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Chief Prosecutor Dubbed ‘DA Karen’ After Taking Whistleblower Action Against Public Defender’s Blog Posts


DA Jeff Rosen

The first six months of 2020 have yielded no shortage of Karen-inspired incidents, but is this the first one involving a District Attorney? Public defenders are saying so. Santa Clara County District Attorney Jeff Rosen was dubbed “DA Karen” by public defenders from coast to coast after Rosen filed a whistleblower complaint over a public defender’s blog posts.

On June 3, Santa Clara County Deputy Public Defender Sajid Khan wrote a blog post headlined, “Be Mad at Police, But Also at the Prosecutors Who Protect and Enable Their Abuses.” Khan got right to the point in the opening lines of the post: “In this moment, we appropriately unleash our anger and frustration at police departments across the country for their continued brutality, violence and harassment imposed upon black people. But to best honor George Floyd, we should fire our very righteous outrage, fury and ire at district attorney’s offices too.”

It’s not hard to see why Rosen, a DA, wouldn’t much like the thesis of the op-ed, but there was another aspect of it that was apparently a bridge too far. As the Washington Post’s Radley Balko tells it, Khan’s blog post, “[t]o emphasize that DAs should be protested […] included a map of a planned protest route, which included the police station, courthouse and the DA’s office.”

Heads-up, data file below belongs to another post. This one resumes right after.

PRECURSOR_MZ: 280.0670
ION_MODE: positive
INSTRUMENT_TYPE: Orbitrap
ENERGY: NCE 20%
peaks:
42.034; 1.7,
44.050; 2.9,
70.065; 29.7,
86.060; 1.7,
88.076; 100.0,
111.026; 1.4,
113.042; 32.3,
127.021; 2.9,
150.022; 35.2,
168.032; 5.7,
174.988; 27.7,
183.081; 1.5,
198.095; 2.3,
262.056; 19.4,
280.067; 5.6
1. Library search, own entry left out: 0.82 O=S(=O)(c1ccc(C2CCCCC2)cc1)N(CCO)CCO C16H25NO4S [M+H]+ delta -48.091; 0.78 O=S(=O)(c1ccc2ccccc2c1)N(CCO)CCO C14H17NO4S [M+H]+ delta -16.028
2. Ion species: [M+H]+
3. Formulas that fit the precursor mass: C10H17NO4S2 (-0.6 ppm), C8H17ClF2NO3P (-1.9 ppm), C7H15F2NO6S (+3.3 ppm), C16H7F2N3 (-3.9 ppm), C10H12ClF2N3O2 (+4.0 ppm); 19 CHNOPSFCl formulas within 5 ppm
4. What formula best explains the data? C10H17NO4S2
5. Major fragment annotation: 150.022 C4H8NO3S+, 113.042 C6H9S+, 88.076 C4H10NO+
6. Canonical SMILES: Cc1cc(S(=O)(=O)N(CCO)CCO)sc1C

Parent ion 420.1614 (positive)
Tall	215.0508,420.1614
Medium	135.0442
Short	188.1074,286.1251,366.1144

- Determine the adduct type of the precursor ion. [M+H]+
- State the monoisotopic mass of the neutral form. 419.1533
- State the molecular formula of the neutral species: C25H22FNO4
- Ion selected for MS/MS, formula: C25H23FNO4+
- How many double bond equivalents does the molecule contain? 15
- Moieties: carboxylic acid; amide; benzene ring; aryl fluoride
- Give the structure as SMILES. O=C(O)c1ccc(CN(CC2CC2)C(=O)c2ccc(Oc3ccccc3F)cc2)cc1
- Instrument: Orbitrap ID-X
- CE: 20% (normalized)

Rosen perceived this—and statements in a separate Khan blog post like,“We need to tear and shut this shit down and start over—as threats. He  responded by threatening a whistleblower complaint.

“Differences of opinion, passion and peaceful protest are needed now, but threats of violence and destruction are simply wrong,” Rosen said.

For that, Rosen was quickly branded “DA Karen.”

According to Balko, Rosen emailed staff and said that Khan was inciting “anger and destruction toward us” and “endanger[ing] he safety of everyone.”

Khan’s lawyer Charles Gerstein told Balko that Rosen “could have simply stated his opinion — just objected to what Sajid wrote and explained why he thought it was wrong,” but chose instead to threaten consequences that “could result in discipline, termination or criminal charges.”

Rosen’s complaint did not ask for “any particular form of discipline against Mr. Khan,” but did encourage the county to “evaluate this matter and take whatever steps it deems appropriate.”

“That’s clearly retaliation, and it’s a violation of Sajid’s First Amendment rights,” Gerstein said.

In the end, as San Jose Inside noted, Rosen withdrew his complaint on Tuesday. The statement:

I am withdrawing the county complaint that addressed workplace safety and security issues caused by a county employee’s social media posts. The complaint has become a distraction from a vastly more important aim: that we confront racism. A recent letter to me from Maha Elgenaidi of the Islamic Networks Group put it eloquently: “Our joint interests should be to improve our criminal justice system and to continue to have a safe and peaceful regional community.” I, too, hope that we as a diverse community can unite behind our common fight against inequality.

[Image via YouTube/screengrab]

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Matt Naham is the Senior A.M. Editor of Law&Crime.